30 September 2006

Toddycats Exhibition at NLB

For the last 2 saturdays I have been stationed at National Library for a Toddycats exhibition in conjunction with Eco 4 the world's UNEP Passage of Hope photo exhibition. Being more of a regional perspective, our little booth brings a local perspective to biodiversity conservation.

Eco4theworld's Passage of Hope travelling exhibition.

Doing this partly as my project for NEA's Young Environmental Envoy, the toddycats exhibit was unfotunately the only 'booth' there. To rectify the problem, I attempted to bring the different groups to the public by helping them distribute their flyes and printed materials. It was an excellent exercise at consolidating the efforts of the different green groups in Singapore and complimented each other very well.

Thanks to Joe from SEC's Green Volunteer Network, Ria from Wild Singapore for providing their excellent Wildfilms presentations, Vilma from NSS for the free Nature Watch which were very popular with everyone, Abby from Blue Water Volunteers for their flyers and all the help from the toddycats, from planning to actual day manpower. Many were bugged by me for months and others responded brilliant to last minute calls for help from the monkey. Even without script, trained Pedal Ubin guide, Andy D was able to help with the exhibit effortlessly. Of course he mentioned that hearing me regale the public with the same stories every 5 minutes helped!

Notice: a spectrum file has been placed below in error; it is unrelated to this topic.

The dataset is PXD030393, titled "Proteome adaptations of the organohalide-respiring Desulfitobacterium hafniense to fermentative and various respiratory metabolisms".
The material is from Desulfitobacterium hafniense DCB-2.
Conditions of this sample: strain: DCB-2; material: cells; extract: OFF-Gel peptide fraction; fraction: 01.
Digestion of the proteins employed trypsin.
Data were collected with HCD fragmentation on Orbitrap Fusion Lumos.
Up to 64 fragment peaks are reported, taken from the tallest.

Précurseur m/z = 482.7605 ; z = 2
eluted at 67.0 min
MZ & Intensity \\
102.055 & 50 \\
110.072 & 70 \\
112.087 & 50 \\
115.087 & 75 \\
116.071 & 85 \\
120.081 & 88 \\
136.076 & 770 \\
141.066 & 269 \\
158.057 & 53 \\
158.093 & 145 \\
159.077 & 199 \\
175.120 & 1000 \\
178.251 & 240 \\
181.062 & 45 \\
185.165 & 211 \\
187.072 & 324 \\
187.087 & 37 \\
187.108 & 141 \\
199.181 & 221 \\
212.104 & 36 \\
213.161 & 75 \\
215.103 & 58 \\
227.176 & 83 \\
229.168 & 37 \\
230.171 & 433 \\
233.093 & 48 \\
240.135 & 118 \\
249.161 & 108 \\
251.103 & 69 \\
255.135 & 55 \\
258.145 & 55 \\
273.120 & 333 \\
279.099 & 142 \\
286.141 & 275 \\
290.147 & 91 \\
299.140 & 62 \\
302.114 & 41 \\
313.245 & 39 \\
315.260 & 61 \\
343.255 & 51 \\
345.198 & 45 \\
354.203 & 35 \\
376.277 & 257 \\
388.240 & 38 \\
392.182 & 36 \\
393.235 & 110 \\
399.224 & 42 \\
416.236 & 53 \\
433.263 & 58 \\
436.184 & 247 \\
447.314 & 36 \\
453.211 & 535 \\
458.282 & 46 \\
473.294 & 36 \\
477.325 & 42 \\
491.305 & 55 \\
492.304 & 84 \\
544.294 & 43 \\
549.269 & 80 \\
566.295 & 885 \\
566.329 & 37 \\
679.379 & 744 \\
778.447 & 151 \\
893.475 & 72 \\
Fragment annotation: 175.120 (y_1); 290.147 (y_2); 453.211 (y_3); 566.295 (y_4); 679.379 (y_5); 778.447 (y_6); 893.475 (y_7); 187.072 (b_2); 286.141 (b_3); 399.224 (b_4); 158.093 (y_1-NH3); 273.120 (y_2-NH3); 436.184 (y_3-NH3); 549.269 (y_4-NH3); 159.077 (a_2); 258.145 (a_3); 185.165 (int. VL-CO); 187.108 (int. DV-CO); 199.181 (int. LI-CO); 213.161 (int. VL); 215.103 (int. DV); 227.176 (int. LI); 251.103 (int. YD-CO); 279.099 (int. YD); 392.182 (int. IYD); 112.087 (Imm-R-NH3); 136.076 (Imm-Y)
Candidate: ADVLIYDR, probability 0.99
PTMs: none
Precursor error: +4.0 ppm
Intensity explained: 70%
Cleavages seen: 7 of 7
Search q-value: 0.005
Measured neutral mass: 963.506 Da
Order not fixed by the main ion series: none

The first Saturday, due to shortage in manpower, we only had the monkey, lots of freebies and panels galore. Many people were wondering if we were selling anything till we told them that there were free things to be had. After 1pm, the lunch time crowd started coming in and it was a jam!

The only picture of monkey over the 2 weekends.

As the exhibition coincided with the International Coastal Cleanup in Singapore, one of the biggest event in Toddycats calendar, the monkey had a shortage of manpower. However, it did not stop us from spreading word of the coastal cleanup and the surprising biodiversity in Singapore.

"Did you know there are dolphins in Singapore" worked brilliantly as an opening line for me on the first Saturday.

On top of that, we had 2 videos from WildFilms, one of which I spent a whole night converting from powerpoint to quicktime while adding a soundtrack from Snow Patrol courtesy of Hua Qin. It proved to be worth the time well spent. We introduced more than 100 people about the marine biodiversity in Singapore, the curse of the plastics and what people can do!

The next saturday, we brought on the help of the specimens, a proven crowd-magnet over past exhibitions.

Time was spent packing the exhibits the day before and on the day itself, 2 toddycats met me in school along with Wai who was kind enough to come and give me a hand loading the specimens into the cab, pass me the BWV flyers and also lend me her camera or there would have been no photos of the day! Interestingly, most of the toddycats that helped out explaining the exhibits were mostly non-biology students but we had no problems holding their attention. There was the geographer monkey, an accountant and an accurer. In fact, our veteran is a bear making mechanical engineer! We may not know scientific name and physiology but we sent the public home with awareness of biodiversity conservation in Singapore anyways.